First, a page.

So moral code is a wonderful story about if I could build an AI ally would be the one that I would want the premises being able to contain AI within a ethical framework. And if you could do that, then what would be the most ethical charge you could give to an AI and it would be to protect kids, and to help them help educate them, but to protect them from some of the the brutalities that are there in the world. So we have a protagonist that designed a moral operating system to have in the hopes that all AI's would be built upon that her system, Ellie throws a great deal during the process of the story. And they, they move to protect kids. And it's predominantly because they get exposed to how much abuse and trafficking there is for kids. And an Ellie and Cara are set out to kind of change that.
Justin Grammens 7:42
Gotcha. And there's some sort of a specific event that happens right in this that sort of sets off this chain reaction at the beginning of the book.
Lois Melbourne 7:50
Yeah, at the beginning, there's an earthquake, Ellie is with Kira, but she can't do much because they're, they're trapped in an earthquake building. But a group of Americans come with surveillance, very secretive, surveillance nanites that can penetrate down into the crevices of the building and help with communication and finding the location of those people that are trapped. That starts a relationship between Kira who's the engineer working with AI, and Roy, who is the billionaire that owns the company with the new Camry. And they merge together and start off on this journey trying to figure out whether they trust each other.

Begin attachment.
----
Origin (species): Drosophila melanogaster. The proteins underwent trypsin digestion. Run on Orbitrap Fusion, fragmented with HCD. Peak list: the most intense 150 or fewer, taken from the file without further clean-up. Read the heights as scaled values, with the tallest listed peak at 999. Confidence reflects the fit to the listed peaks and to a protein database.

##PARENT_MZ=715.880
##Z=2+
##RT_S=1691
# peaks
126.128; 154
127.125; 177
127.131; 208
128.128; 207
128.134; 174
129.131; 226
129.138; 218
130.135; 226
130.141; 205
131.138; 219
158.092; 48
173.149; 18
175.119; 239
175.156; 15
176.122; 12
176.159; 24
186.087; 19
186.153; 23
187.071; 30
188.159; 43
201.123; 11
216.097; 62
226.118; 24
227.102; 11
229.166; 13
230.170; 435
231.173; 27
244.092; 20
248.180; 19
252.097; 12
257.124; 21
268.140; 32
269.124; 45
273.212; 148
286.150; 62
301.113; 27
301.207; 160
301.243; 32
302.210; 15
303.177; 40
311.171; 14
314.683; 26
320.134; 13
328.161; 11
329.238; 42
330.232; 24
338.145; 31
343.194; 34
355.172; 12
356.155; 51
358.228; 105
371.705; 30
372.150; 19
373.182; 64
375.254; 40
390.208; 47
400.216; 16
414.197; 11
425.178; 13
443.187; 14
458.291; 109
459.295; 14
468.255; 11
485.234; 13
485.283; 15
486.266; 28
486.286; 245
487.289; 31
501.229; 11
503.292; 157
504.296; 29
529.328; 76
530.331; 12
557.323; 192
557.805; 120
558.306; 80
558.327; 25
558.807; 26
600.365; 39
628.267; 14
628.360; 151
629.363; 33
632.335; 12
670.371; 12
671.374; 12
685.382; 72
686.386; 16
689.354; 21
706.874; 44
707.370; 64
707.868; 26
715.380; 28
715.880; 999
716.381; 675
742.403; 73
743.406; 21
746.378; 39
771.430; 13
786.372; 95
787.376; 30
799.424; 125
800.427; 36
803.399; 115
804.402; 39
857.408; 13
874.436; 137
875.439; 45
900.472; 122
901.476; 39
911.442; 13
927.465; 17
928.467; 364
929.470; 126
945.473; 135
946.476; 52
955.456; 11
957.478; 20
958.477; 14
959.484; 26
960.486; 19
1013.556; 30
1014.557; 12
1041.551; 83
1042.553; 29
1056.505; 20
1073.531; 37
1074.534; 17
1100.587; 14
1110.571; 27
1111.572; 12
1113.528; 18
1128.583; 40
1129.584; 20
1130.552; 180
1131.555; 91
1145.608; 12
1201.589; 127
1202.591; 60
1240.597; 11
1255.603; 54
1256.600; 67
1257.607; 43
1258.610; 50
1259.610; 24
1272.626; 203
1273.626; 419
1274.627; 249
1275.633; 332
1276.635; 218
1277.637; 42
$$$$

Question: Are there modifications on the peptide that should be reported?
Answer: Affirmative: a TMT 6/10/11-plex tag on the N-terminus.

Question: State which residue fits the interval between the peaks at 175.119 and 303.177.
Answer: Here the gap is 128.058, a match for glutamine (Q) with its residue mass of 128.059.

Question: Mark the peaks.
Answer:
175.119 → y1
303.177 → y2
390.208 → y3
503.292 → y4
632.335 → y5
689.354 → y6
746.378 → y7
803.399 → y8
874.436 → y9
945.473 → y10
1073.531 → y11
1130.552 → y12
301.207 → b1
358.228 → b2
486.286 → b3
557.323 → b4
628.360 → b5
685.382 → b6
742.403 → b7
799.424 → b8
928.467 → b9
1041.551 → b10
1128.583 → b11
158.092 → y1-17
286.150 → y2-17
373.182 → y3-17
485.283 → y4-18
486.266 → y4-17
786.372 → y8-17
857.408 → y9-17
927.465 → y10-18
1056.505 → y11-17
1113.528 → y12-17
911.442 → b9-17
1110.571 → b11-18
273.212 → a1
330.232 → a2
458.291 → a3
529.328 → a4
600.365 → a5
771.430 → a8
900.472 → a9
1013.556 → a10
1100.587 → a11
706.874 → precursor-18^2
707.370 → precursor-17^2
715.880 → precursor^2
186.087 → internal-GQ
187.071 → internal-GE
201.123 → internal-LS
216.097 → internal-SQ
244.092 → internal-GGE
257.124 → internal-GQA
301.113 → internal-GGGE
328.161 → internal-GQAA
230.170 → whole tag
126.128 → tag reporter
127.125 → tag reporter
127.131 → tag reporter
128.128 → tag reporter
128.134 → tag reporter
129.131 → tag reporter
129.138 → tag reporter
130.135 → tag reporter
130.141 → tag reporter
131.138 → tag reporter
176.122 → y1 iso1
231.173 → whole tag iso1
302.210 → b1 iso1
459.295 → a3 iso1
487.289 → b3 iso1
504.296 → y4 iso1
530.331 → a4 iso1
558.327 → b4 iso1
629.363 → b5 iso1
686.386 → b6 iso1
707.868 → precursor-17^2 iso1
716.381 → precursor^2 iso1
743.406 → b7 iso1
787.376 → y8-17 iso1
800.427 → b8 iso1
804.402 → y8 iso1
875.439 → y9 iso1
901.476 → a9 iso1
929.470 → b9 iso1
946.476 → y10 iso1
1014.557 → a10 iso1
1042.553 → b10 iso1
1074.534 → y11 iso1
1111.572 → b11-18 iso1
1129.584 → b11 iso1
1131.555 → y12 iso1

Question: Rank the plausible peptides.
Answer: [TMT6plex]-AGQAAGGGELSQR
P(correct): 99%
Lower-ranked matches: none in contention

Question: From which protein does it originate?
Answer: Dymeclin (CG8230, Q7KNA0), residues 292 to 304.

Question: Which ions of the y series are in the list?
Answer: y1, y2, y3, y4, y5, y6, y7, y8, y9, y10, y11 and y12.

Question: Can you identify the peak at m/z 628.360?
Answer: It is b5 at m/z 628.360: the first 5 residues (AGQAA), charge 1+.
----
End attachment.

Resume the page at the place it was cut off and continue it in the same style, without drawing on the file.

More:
Justin Grammens 8:38
Gotcha. And I think I had read somewhere, you know, this was kind of just an idea that both of you sort of hatched together over like breakfast one day Is that Is that true?
Lois Melbourne 8:47
Ross was actually the one that started the idea, he should probably tell you how he came up with the original idea
Ross Melbourne 8:54
Well I remember we were sitting having breakfast and Lois had written two children's books, and she wanted to write a novel. And she asked me, well, you know, what novel would you write into? You could write a novel. And I'd always kept coming back to the same concept we talked about many times. And that is, imagine technology that became so advanced that it so miniaturized, that it literally was everywhere, is omnipresent. What if it could pretend children we had long talked about, you know, how they fix the world, if you could prevent childhood trauma, those children would not grow up to, you know, potentially break Crow and make crimes and, and be bad people? I always joke that, you know, I did, I did well, picking my parents, but, you know, kids don't have that choice. And so yeah, I think it stemmed from that kind of conversation about how can we, you know, highlight no protecting children and have a utopian future instead of a dystopian future. And that's really how the conversation started. And she said, Well, you know, When I helped her with this, and on the science and technology side of it, and I said, Sure, and we now obviously we've collaborated on on software before, this was not like a software project because it was a technology kind of futuristic ideas project and, and Lois just ran with the ball. And we just kind of worked together on the storyline, low side writing chapters, and I was just blown away by just how good the initial chapters were, the story was great as we're engaging, you know, in this period of writing his book, she has become a full blown novelist. And I said tremendously impressive kind of feet from their business communicator and business leader. And now being a novelist is very impressive.
Justin Grammens 10:42